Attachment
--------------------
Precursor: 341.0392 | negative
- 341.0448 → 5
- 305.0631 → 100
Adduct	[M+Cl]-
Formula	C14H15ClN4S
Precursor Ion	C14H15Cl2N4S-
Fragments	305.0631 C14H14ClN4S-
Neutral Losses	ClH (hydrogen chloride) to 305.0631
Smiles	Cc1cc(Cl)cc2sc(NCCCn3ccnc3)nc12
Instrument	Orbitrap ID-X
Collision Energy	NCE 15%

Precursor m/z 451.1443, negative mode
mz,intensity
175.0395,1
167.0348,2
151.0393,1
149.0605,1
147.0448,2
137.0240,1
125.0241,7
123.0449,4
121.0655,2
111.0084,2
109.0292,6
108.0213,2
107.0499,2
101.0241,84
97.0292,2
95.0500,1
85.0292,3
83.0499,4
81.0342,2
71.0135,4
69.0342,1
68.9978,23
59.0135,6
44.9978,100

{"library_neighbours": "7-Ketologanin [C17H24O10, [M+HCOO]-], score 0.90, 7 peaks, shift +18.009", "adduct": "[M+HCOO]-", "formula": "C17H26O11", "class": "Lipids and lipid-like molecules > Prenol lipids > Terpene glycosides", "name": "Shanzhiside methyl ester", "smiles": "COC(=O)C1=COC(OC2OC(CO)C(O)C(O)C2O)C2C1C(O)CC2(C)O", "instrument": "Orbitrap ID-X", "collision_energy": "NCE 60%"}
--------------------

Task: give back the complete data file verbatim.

Precursor: 341.0392 | negative
- 341.0448 → 5
- 305.0631 → 100
Adduct	[M+Cl]-
Formula	C14H15ClN4S
Precursor Ion	C14H15Cl2N4S-
Fragments	305.0631 C14H14ClN4S-
Neutral Losses	ClH (hydrogen chloride) to 305.0631
Smiles	Cc1cc(Cl)cc2sc(NCCCn3ccnc3)nc12
Instrument	Orbitrap ID-X
Collision Energy	NCE 15%

Precursor m/z 451.1443, negative mode
mz,intensity
175.0395,1
167.0348,2
151.0393,1
149.0605,1
147.0448,2
137.0240,1
125.0241,7
123.0449,4
121.0655,2
111.0084,2
109.0292,6
108.0213,2
107.0499,2
101.0241,84
97.0292,2
95.0500,1
85.0292,3
83.0499,4
81.0342,2
71.0135,4
69.0342,1
68.9978,23
59.0135,6
44.9978,100

{"library_neighbours": "7-Ketologanin [C17H24O10, [M+HCOO]-], score 0.90, 7 peaks, shift +18.009", "adduct": "[M+HCOO]-", "formula": "C17H26O11", "class": "Lipids and lipid-like molecules > Prenol lipids > Terpene glycosides", "name": "Shanzhiside methyl ester", "smiles": "COC(=O)C1=COC(OC2OC(CO)C(O)C(O)C2O)C2C1C(O)CC2(C)O", "instrument": "Orbitrap ID-X", "collision_energy": "NCE 60%"}